Psychological Development in Infancy

Psychomotor development

Children’s physical development consists of more than just learning to walk. There are two fundamental divisions of motor development: coarse and fine. Gross motor development refers to the actions of the body’s largest muscles, those that control major trunk and limb movements. Fine motor development refers to the actions of the muscles that control minor and more localized movements, especially those of the hands and fingers.

A newborn has a limited repertoire of motor skills, many of which are not voluntary, but reflexive. It turns the head, but it does not raise it, it waves the arms, but without purpose and never below the central line of the chest; he kicks, but the limbs don’t support his weight.

The newborn does not maintain balance when sitting or hold the trunk against gravity. Because it lacks voluntary control of the bladder and bowel sphincters, it urinates and defecates voluntarily when these organs are full.

Psychomotor development occurs driven by the biological maturation of the growth process and by the social stimulation that the child receives. Without physical maturation, there is no progress, but without external stimulation that favors learning, such progress is not possible either.

The control of the numerous muscles of the body is established gradually according to a progression that depends on the maturation of the nerve fibers, which from the brain go to the different muscles. In the first trimester, the muscles of the mouth and eyes reach maturity; in the second they will be those of the head, neck, and back; in the third, those of the trunk, arms, and hands; in the room those of the legs, feet, and fingers.

The child’s first motor skills are not, technically speaking, abilities but reflexes, that is, involuntary responses to specific stimuli. The newborn has many reflexes. Some are essential for maintaining life, others disappear completely in the months after birth, and others are the basis for motor skills later on.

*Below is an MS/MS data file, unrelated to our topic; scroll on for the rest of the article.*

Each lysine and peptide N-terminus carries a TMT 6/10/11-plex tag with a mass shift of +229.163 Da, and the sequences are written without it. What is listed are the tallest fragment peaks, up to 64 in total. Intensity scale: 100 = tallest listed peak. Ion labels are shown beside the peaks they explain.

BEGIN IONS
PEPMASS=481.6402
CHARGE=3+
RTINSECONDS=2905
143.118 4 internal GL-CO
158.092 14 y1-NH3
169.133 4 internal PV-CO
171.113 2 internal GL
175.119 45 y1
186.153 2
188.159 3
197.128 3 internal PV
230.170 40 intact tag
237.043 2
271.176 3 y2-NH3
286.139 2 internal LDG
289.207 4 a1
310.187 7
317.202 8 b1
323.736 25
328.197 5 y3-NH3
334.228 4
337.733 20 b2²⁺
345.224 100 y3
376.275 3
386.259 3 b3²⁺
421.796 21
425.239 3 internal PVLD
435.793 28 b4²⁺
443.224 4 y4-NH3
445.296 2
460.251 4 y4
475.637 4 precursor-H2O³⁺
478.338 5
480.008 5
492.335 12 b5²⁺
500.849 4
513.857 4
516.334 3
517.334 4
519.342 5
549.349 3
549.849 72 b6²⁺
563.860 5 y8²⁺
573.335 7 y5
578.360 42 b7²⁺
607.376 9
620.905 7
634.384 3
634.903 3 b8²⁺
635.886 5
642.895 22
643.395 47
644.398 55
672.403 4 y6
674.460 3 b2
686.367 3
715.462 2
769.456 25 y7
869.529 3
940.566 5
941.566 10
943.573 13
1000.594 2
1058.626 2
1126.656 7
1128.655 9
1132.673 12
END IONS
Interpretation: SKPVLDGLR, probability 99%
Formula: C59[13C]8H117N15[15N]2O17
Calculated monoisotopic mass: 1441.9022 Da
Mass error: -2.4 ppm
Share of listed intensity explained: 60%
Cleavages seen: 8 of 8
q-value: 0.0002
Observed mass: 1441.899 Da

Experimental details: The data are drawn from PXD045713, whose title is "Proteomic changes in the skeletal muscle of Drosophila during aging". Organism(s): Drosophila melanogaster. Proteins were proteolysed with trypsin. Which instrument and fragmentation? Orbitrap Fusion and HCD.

Intellectual development

The rate of intellectual development in childhood is very high. A child begins to live being able to learn about the world only thanks to basic activities such as sucking, grasping, looking and listening, and yet, at two years of age, he is already able to anticipate future events, deduce the causes of events, experiment with objects and simulate. Language development is also extraordinary: for a young child, the main forms of expression are crying and smiles. However, at two years the average child will be able to converse simply, but effectively, with others.

Intelligence is not a closed value, it develops from birth and, in its fundamental aspects, is linked to the biopsychosocial evolution of the baby from the moment of birth until after adolescence. A long psychophysical maturation in which affective relationships with the family and social environment will define her ability to learn, integrate, and change the world around her, that is her intelligence.

Intelligence is an abstract concept very difficult to define. It can be said that intelligence is the capacity for abstraction and reasoning; both with characteristics characteristic of the human being, determined by inheritance and by the environment.

The term cognition (or knowledge) refers to all higher-order mental processes, through which human beings try to understand, adapt, and solve problems in their environment. There are theoretical models of the child’s intellectual development, such as Piaget’s or the theory of “information processing”, but there is still no global model that allows establishing consistent patterns of information.